Posted by admin on Jan 04, 2010 - 12:29 PMI've lamented that my memory isn't as sharp as it used to be, given stress, lack of sleep, and daily distractions, but this article gave me hope of changing all that. The NY Times health editor and author of the upcoming book, “The Secret Life of the Grown-Up Brain,” explains how to grow new neural connections and refresh old ones, no matter what your age.
Brains in middle age, which, with increased life spans, now stretches from the 40s to late 60s, also get more easily distracted. Start boiling water for pasta, go answer the doorbell and—whoosh—all thoughts of boiling water disappear. Indeed, aging brains, even in the middle years, fall into what(tm)s called the default mode, during which the mind wanders off and begin daydreaming.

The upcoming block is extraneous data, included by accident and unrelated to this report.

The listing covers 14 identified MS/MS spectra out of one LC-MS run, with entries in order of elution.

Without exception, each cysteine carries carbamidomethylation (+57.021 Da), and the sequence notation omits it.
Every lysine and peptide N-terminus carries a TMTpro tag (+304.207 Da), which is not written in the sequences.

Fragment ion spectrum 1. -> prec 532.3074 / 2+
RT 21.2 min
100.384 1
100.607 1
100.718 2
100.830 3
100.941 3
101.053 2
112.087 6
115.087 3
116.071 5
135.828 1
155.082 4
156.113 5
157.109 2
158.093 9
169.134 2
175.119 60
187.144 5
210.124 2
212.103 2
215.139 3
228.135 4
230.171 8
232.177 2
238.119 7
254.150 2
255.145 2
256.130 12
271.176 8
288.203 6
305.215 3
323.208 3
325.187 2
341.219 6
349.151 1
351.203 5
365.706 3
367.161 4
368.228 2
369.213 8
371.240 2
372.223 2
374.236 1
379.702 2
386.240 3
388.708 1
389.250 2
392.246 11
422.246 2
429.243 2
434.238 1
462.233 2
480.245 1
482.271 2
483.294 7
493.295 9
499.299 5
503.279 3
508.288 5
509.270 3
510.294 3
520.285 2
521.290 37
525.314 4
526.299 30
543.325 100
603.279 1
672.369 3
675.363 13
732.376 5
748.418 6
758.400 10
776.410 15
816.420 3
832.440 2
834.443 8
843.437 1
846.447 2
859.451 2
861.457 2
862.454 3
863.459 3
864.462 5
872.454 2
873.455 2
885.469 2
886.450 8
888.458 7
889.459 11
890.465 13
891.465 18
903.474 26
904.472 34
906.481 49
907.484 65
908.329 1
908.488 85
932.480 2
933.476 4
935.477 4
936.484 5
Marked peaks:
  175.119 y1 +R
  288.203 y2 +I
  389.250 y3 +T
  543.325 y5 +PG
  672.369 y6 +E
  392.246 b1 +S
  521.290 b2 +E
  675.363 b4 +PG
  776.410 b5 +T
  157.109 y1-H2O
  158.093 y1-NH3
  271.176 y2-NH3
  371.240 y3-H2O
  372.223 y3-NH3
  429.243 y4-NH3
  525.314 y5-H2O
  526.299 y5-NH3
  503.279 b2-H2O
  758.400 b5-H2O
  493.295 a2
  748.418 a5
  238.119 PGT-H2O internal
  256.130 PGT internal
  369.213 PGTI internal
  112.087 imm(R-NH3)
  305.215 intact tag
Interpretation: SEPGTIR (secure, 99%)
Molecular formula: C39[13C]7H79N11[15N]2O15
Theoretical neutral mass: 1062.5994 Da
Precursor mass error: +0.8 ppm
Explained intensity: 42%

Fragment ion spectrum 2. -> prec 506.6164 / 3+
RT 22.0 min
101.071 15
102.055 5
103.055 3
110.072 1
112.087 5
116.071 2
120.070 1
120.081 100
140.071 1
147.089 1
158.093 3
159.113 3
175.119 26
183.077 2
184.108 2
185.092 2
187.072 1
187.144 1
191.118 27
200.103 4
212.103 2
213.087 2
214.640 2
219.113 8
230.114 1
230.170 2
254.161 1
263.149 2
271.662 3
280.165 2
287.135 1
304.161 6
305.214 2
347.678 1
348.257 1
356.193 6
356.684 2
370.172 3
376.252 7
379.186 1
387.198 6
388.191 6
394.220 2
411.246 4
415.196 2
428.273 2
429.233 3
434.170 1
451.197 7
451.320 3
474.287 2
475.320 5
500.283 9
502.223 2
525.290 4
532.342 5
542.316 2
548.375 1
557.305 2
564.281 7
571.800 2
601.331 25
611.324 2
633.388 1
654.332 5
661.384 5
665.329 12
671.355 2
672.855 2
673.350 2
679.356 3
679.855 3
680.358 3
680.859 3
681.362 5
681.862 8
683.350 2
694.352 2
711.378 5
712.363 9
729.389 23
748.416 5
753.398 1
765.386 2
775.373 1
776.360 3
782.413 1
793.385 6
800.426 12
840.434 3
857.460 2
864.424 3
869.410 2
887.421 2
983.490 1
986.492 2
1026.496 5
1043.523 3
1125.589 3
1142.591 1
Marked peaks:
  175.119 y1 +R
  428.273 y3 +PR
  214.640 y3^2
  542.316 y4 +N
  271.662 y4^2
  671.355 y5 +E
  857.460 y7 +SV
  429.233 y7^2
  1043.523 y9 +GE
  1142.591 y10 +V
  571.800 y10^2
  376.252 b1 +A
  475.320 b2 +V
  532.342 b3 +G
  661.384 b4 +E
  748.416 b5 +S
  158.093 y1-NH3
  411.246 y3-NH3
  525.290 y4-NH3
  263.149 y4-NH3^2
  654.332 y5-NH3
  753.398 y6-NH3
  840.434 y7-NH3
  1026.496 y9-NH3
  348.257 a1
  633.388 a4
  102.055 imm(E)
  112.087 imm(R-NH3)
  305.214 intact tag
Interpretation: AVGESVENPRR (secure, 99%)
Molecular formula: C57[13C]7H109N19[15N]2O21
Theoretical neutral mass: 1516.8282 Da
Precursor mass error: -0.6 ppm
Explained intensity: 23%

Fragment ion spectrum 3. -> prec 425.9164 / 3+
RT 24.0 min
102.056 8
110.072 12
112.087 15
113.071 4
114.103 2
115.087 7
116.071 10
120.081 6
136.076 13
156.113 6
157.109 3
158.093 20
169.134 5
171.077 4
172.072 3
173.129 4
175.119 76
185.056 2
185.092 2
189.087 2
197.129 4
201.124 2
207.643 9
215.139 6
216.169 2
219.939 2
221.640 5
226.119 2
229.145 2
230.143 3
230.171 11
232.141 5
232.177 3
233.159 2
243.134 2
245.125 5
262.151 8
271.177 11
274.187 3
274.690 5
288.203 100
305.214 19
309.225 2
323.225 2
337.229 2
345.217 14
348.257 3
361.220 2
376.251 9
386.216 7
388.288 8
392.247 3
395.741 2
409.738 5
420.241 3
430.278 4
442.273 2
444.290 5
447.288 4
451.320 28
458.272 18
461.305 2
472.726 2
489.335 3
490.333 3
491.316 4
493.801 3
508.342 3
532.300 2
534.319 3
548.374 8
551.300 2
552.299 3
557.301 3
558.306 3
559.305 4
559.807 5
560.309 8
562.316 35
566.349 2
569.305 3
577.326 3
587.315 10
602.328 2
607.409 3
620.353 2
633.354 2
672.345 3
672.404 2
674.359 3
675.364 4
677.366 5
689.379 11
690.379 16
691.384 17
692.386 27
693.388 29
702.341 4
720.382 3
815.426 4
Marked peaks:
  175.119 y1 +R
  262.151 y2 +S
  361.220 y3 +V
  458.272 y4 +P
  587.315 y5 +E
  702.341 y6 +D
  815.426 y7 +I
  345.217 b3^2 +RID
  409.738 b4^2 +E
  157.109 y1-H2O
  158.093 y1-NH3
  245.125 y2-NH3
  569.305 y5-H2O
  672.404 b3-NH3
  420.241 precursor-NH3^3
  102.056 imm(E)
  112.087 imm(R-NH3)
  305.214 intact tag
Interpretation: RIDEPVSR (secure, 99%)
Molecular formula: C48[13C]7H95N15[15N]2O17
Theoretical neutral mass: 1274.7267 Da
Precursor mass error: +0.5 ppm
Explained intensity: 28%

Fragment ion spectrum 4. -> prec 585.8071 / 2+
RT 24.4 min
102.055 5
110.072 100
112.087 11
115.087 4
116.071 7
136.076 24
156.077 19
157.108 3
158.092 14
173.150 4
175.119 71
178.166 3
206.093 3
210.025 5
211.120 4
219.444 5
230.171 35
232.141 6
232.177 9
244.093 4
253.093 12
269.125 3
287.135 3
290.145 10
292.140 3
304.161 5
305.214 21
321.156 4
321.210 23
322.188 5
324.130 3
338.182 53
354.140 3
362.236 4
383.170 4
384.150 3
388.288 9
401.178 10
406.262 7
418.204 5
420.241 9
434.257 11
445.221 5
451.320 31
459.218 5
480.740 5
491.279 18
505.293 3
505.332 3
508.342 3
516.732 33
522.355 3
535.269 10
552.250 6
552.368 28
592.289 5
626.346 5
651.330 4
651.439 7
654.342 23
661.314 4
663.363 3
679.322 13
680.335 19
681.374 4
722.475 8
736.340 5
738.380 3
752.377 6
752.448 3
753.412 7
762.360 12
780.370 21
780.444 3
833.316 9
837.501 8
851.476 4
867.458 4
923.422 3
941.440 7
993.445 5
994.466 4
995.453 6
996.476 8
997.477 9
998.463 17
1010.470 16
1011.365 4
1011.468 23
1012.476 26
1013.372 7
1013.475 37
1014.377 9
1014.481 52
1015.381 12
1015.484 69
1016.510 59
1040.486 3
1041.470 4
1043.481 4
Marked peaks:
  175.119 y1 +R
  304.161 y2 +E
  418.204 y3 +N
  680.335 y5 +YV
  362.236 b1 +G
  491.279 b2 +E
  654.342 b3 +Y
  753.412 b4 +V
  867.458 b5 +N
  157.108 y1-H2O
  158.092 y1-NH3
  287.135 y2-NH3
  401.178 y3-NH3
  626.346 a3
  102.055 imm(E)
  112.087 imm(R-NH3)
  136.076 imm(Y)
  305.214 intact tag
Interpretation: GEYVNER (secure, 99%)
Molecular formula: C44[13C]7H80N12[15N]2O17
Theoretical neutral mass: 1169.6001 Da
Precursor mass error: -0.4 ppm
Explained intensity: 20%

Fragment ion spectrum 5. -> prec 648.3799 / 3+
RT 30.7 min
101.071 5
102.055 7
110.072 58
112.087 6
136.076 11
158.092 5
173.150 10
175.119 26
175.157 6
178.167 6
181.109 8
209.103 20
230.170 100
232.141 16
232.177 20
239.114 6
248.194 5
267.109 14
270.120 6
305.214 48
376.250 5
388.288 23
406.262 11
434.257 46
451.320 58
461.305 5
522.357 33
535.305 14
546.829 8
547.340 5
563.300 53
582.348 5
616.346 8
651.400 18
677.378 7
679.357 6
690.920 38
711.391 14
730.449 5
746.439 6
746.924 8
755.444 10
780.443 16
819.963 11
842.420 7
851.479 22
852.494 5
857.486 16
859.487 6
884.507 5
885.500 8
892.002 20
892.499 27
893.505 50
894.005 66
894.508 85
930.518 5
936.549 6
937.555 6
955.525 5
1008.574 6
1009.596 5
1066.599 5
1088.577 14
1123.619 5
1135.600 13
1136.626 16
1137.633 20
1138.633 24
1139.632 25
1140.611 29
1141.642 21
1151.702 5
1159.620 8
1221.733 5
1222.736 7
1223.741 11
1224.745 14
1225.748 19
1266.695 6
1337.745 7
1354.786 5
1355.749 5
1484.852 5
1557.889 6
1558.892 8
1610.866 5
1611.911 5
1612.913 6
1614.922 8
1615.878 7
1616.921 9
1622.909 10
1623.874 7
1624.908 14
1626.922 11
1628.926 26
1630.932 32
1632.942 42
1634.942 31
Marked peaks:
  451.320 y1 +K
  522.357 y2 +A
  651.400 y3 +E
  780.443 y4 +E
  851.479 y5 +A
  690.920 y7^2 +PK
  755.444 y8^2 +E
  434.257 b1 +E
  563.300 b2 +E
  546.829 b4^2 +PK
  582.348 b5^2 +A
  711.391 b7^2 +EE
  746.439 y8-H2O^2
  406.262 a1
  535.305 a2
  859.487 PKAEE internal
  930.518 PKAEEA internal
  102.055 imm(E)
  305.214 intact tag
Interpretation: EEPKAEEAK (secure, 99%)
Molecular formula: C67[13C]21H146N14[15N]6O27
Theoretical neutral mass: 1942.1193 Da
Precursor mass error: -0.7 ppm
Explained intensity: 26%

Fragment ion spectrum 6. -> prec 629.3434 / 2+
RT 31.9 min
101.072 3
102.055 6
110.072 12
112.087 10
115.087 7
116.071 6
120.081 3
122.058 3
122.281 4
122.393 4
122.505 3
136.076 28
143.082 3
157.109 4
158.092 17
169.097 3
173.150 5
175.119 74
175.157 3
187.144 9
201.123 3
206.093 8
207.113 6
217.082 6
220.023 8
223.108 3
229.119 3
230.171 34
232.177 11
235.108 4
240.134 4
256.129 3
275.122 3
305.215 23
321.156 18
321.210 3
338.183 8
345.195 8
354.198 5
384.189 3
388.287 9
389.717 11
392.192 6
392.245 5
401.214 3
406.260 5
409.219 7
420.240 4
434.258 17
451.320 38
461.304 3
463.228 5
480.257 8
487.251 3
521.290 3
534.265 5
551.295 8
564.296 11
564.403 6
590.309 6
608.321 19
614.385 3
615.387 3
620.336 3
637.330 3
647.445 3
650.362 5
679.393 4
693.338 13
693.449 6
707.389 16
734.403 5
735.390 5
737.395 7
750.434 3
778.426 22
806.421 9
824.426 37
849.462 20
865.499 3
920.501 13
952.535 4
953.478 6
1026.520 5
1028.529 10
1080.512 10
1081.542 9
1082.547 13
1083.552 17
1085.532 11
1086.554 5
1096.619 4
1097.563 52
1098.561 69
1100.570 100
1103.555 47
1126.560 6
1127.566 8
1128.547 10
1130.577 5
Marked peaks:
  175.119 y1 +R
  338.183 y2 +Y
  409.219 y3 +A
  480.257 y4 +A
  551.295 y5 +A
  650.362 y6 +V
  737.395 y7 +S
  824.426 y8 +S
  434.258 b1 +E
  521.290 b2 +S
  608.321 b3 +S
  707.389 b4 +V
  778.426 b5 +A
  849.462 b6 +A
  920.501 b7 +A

Given all this, the question arises, can an old brain learn, and then remember what it learns? Put another way, is this a brain that should be in school?
As it happens, yes. While it•(tm)s tempting to focus on the flaws in older brains, that inducement overlooks how capable they(tm)ve become. Over the past several years, scientists have looked deeper into how brains age and confirmed that they continue to develop through and beyond middle age.
Many longheld views, including the one that 40 percent of brain cells are lost, have been overturned. What is stuffed into your head may not have vanished but has simply been squirreled away in the folds of your neurons.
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